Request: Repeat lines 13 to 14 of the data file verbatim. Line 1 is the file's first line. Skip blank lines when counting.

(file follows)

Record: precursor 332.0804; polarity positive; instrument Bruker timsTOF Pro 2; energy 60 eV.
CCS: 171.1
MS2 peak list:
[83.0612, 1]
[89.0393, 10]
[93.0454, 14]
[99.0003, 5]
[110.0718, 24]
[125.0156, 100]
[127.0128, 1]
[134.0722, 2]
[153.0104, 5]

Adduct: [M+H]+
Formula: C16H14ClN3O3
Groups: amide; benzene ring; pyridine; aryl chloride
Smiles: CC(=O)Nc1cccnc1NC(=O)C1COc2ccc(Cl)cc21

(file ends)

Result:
Adduct: [M+H]+
Formula: C16H14ClN3O3